1. The Night We Set the Dead Kid on Fire by Ephraim
  2. Everyday Chica by Cecilia Rodríguez Milanés
  3. Marielitos, Balseros and Other Exiles by Cecilia Rodríguez Milanés
  4. Oye What I'm Gonna Tell You by Milanés
  5. Mud Song by Terry Thaxton
Department of English Graduate Programs
Beth Rapp Young

Beth Rapp Young, Ph.D.

  • Associate Professor
  • byoung@ucf.edu
  • Office Hours: Tues 930a - 1215p; online only W 930 - 1030a; or by appointment
  • Campus Location: CNH306B
  • View CV

Education

  • Ph.D. in English (Rhetoric, Linguistics, and Literature Program) from University of Southern California (1995)
  • M.A. in English from University of Southern California (1990)
  • B.A. in English from Rollins College (1987)

Research Interests

  • rhetoric
  • composition
  • linguistics (particularly corpus linguistics)
  • grammar / usage
  • expert witness 

Selected Publications

Articles/Essays

  • Young, Beth Rapp. “Prescriptivism, Grammar Checkers, and That vs. Which: How Our Tools Influence Our Rules.” ATEG Journal 24:1 (Summer 2015): 28-43.

  • Young, Beth Rapp. “Using Archival Data to Examine Mandatory Visits.” Academic Exchange Quarterly (Winter 2014). 49-56. [national refereed journal] Reprinted in Sound Instruction: Writing Center Theory and Practice, vol. 4. Ed. Kellie A. Charron. 80-86.

  • Young, Beth Rapp. “The Grammar Voyeur: Using Google to Teach English Grammar to Advanced Undergraduates.”  American Speech 86 (Summer 2011): 247-258. [national refereed journal]

Conference Papers/Presentations

  • Young, Beth Rapp. “Grammar Checkers Enforce Prescriptivism: A That/Which Timeline.” Poster. Conference on College Composition and Communication (CCCC), Tampa, 19-21 March, 2015.

  • Young, Beth Rapp. “Using Online Corpora to Research Contemporary Usage.” Digital Pedagogy Poster. CCCC, Tampa, 21 March, 2015.
  • Young, Beth Rapp. “Reviewing the Grammar Cops.” Assembly for Teachers of English Grammar (ATEG) 25th Annual Conference, Colorado Springs, CO, 4 September 2014.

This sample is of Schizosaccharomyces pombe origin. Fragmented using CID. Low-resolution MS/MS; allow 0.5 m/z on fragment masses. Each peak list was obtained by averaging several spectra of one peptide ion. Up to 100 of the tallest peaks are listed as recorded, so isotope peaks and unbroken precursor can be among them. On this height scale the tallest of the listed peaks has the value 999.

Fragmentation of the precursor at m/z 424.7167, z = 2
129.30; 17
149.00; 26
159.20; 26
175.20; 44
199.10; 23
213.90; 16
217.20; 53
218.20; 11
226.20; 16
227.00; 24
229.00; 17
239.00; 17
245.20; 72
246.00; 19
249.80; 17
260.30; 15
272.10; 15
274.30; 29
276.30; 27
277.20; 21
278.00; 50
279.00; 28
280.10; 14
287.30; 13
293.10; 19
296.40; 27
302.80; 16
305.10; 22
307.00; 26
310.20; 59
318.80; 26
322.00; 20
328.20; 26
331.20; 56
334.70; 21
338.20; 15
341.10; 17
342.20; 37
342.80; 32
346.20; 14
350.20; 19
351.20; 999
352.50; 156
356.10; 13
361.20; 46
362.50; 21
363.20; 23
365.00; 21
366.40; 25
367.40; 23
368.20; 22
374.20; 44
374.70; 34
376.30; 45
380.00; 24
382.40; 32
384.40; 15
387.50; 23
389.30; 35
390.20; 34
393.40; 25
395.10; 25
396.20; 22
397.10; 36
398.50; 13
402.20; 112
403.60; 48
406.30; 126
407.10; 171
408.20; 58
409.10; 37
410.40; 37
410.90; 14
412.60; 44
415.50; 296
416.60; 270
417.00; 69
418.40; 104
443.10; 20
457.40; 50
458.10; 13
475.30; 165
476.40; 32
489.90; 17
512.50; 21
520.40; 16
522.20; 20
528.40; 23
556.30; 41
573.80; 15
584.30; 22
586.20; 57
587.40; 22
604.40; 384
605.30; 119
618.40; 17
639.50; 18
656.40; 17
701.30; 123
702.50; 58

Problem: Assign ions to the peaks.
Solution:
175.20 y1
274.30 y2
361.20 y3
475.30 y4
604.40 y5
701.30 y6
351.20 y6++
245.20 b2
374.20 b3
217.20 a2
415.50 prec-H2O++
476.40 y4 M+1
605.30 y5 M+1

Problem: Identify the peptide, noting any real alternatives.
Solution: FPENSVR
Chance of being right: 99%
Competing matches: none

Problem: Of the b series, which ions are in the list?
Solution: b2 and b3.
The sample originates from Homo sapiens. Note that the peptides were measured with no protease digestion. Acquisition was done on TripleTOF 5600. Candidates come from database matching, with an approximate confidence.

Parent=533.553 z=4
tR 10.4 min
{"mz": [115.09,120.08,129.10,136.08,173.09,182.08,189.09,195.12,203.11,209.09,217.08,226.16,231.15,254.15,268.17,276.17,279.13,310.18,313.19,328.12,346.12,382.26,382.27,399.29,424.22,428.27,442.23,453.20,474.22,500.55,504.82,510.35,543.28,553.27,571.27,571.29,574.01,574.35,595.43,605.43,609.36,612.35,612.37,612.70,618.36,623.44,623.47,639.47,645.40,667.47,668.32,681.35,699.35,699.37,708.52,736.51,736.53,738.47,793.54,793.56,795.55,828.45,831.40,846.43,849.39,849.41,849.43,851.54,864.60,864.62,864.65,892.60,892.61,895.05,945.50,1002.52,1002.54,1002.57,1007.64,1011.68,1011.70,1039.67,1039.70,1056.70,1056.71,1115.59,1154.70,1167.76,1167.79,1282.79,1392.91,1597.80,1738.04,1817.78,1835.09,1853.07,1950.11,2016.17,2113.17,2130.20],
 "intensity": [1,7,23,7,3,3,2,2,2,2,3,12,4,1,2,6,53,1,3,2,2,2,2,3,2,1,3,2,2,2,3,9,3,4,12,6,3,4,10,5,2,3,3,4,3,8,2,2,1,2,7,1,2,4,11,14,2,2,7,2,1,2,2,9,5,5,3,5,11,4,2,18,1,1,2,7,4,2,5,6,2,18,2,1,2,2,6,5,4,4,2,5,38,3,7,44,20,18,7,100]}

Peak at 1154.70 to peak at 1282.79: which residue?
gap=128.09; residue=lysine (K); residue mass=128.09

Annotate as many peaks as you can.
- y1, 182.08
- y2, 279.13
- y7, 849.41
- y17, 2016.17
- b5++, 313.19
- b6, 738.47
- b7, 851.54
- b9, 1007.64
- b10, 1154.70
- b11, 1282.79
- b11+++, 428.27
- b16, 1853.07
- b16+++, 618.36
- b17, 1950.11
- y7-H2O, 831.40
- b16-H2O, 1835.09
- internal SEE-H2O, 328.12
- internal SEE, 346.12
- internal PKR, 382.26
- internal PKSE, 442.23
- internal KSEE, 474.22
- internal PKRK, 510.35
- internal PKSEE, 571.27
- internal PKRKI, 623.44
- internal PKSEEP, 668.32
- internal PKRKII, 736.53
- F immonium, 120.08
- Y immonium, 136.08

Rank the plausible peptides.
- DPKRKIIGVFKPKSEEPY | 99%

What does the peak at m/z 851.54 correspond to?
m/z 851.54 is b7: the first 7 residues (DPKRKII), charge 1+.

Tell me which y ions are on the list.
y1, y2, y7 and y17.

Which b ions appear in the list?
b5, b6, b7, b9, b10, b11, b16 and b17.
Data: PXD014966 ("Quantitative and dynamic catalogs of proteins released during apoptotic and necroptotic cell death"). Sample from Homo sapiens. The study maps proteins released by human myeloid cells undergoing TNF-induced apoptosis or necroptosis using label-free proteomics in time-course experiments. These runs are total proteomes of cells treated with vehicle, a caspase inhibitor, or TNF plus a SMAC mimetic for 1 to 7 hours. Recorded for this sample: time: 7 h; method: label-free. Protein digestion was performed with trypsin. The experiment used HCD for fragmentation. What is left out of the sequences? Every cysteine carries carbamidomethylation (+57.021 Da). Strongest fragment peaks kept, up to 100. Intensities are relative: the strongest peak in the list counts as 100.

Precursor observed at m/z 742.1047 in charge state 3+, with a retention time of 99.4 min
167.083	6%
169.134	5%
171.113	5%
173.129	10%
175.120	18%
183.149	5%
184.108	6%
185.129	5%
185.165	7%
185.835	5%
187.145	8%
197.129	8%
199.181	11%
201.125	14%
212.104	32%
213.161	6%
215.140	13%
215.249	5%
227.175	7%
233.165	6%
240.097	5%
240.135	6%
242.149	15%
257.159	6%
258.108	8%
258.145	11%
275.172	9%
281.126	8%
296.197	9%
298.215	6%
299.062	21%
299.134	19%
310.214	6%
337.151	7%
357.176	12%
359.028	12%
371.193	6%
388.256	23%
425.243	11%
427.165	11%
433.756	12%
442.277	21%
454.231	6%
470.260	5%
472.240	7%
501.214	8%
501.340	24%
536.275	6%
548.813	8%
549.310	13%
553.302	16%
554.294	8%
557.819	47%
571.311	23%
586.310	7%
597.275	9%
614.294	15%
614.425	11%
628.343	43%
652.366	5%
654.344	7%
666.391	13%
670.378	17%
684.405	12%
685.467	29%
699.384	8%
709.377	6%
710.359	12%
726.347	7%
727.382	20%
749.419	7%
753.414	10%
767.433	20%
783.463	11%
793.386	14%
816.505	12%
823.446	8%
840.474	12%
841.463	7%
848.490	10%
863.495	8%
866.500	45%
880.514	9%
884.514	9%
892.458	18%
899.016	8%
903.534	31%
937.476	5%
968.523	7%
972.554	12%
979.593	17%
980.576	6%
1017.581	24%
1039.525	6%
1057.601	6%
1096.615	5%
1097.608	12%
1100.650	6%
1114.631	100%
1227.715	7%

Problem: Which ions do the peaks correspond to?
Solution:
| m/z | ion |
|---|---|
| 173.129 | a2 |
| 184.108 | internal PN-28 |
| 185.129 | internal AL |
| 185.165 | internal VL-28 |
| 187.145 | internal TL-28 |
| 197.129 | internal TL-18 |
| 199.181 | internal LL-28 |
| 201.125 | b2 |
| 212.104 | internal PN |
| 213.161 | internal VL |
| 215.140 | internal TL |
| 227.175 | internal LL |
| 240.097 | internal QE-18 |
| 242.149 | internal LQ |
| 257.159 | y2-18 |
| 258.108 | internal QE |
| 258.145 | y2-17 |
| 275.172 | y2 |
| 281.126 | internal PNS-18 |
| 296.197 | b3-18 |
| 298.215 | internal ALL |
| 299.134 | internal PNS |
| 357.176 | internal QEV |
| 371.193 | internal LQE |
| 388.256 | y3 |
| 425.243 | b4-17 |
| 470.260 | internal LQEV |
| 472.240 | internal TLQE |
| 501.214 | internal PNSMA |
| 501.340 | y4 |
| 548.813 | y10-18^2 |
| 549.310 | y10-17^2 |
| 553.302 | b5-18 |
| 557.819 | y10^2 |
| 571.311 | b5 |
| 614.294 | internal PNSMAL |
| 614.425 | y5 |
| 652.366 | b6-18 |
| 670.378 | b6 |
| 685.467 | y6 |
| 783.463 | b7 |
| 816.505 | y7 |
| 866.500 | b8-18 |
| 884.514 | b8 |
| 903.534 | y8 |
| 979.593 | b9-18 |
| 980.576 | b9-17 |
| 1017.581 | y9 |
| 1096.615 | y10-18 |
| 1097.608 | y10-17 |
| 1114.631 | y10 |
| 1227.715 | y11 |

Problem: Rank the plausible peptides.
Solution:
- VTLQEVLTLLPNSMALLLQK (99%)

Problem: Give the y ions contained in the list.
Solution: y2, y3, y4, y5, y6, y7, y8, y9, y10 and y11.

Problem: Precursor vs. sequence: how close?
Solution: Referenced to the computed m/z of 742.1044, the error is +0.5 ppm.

• Young, Beth Rapp, and Kimberly Murray. “To Require or Not to Require: A Longitudinal Analysis of Student Visits to the Writing Center. National Conference on Peer Tutoring in Writing (NCPTW), Miami, 5 November 2011.
  • Young, Beth Rapp. Panel Participant. "Tales from the Winner's Circle: Award-winning Online Faculty Discuss the Secrets of Their Success" Sloan-C ALN Conference, Orlando, 9 November 2011.
  • Young, Beth Rapp. “Activities for Teaching Grammar Online.” ATEG 22nd Annual Conference, Largo, MD, 29 July 2011. 
  • Young, Beth Rapp. “Do Errors Matter If We Don’t Notice Them? How Writing Teachers React to Error.” CCCC, Atlanta, 9 April 2011.

Courses

Course Number Course Title Mode Date and Time Syllabus
19418 LIN5137 Linguistics Web Web Available

Do you use friend as a verb? Why do some people say aks and not ask? How many different ways can you use the word like? When does "I'm busy" mean "no"? Will txting make us talk in abbrevs?

In this course, we will connect technical linguistic information to your daily experiences with language. We will learn and practice techniques for describing English, from its sounds and words and sentences and larger elements of discourse in context. We will develop an intimate working knowledge of several dictionaries, including the OED. We will investigate linguistics issues empirically with research corpora. In linguistic terms, we'll cover phonology, morphology, syntax, semantics, pragmatics, and lexicography.